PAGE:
99. Memorandum From Harold Saunders of the National Security Council Staff to the President’s Assistant for National Security Affairs (Kissinger)1


  • Your Trip to London—Wrap-up on Persian Gulf

As you depart for London, the state of play in British efforts to organize the Gulf before withdrawing remains fluid. Since this is an issue on which the British are well-versed, you may find the following a useful summary of where matters stand at the moment.

Federation. You have seen the CIA assessment of the broader implications of British withdrawal,2 my background memo3 and the recent cables following William Luce’s latest swing through the area.4 As you know, on Luce’s advice the British decided to approach King Faisal directly to impress upon him the fact that a federation of all nine states appeared to be a non-starter and to seek his cooperation in getting the [Page 320]Bahrainis to go ahead with their intention to declare independence this summer. With that obstacle overcome, the British were hopeful that serious work would begin on forming a federation of seven states (presuming that Qatar would follow Bahrain on the road to independence).
  • —As you know from this morning’s briefing, King Faisal replied that his policy remains a federation of the nine and that the next step should be the convening of a meeting of the nine rulers to determine “who is cooperating and who is not.” [Tab A]5 With many fruitless rulers’ meetings behind them, the British appear exasperated at the thought of another one covering the same ground. At the moment, they are expecting the Saudi Foreign Minister, Saqqaf, in London for further discussions next week. They would like Bahrain to go ahead and declare independence without Faisal’s blessing, and think the King would be manageable.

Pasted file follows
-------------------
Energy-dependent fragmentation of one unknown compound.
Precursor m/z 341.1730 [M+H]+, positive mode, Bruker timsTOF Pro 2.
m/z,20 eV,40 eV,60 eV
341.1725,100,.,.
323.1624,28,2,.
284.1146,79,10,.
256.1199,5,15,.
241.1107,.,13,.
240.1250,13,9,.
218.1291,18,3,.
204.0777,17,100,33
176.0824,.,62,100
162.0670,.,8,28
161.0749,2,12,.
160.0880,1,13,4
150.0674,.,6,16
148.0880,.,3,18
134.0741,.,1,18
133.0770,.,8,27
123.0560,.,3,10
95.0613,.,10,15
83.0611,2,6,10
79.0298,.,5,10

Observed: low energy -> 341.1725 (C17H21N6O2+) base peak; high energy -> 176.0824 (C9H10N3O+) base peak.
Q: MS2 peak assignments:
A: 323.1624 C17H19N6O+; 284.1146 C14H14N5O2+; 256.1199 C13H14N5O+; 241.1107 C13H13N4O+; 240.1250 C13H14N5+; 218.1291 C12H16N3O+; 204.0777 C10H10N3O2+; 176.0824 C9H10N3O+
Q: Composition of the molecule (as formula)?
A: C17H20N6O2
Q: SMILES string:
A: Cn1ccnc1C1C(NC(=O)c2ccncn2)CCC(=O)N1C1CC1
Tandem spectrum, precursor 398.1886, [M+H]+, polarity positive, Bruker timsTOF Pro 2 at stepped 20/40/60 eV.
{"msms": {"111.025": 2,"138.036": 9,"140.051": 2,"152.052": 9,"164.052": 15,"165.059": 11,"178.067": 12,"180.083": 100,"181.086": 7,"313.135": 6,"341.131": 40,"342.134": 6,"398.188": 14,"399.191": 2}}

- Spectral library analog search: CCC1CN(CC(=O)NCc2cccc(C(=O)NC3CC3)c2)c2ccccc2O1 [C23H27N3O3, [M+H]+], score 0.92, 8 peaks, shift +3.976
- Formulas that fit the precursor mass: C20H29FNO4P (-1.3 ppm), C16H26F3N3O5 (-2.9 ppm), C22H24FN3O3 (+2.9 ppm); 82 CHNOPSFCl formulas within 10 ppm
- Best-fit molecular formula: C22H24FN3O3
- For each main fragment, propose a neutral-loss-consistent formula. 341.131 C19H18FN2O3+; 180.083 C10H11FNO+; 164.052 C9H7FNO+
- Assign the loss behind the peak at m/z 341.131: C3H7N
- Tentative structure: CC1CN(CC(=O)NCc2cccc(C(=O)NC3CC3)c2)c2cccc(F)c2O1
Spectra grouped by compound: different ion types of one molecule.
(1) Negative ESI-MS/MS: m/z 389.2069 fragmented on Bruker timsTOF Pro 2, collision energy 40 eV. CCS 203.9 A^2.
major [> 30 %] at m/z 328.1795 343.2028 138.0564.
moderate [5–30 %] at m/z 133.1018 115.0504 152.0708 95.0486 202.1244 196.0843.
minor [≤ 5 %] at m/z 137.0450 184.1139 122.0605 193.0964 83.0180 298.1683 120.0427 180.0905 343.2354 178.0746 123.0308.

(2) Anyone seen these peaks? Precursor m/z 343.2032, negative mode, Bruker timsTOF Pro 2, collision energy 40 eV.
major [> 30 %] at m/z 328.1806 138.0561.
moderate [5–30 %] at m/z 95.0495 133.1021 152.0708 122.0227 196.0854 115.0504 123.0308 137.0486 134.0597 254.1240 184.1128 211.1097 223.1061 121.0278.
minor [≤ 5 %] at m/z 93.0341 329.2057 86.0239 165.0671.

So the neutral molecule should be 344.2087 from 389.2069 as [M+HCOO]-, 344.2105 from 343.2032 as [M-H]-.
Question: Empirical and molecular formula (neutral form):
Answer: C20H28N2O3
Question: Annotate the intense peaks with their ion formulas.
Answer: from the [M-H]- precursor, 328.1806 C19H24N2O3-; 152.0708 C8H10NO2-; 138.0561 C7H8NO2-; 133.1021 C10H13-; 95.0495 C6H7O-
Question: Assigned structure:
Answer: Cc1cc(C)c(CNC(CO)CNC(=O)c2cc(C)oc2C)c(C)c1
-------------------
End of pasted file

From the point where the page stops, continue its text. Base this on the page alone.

• —The Bahrainis have now expressed their unhappiness over Faisal’s intransigence. They have indicated they will continue to prepare themselves for a mid-summer declaration of independence, despite Faisal’s reaction, but want to avoid being blamed as the one Gulf state unwilling to cooperate in federation. They are exasperated that the other Gulf states and Arab states (except Kuwait) have not come to grips with the fact that a federation of the nine is not possible. Nevertheless, our consulate in Dhahran has pointed out that the Bahrainis are still very reluctant to move ahead without Faisal’s blessing. [Tab B]6 It remains to be seen whether they will do so before the deadline for U.N. membership applications in early August.
  • —State feels that Faisal is convinced that the British have not tried hard enough to demonstrate that a federation of the nine is dead. They believe that a rulers’ meeting, as Faisal suggested, with a public head count of “who is cooperating and who is not” would provide the King with the kind of tangible proof he needs to show from his Gulf colleagues— the results of which he could either publicly endorse, giving the go-ahead to Bahrain, or ignore and permit matters to move towards a federation of seven.
The Islands’ Dispute remains as described in our back-up papers.7 William Luce presented the Trucial States with the Shah’s compromise [Page 321]proposal and the matter was left that the Arab side would consider it— but there is little optimism that they can accept the Shah’s insistence on sovereignty. The atmosphere has been clouded somewhat by recent public statements in Kuwaiti press asserting that the islands are “Arab” territory [although privately the Kuwaitis have said they are less concerned about the ultimate disposition of the islands than the way in which a transfer is handled]. These have prompted sharp rebuttals in Iran. Comment: Knowing the Shah’s sensitivities on this question, these public exchanges are not helpful. Further, they may move Kuwait to a position much tougher than the one that they have privately taken. The Shah, like King Faisal, is also suspicious of the British at this point.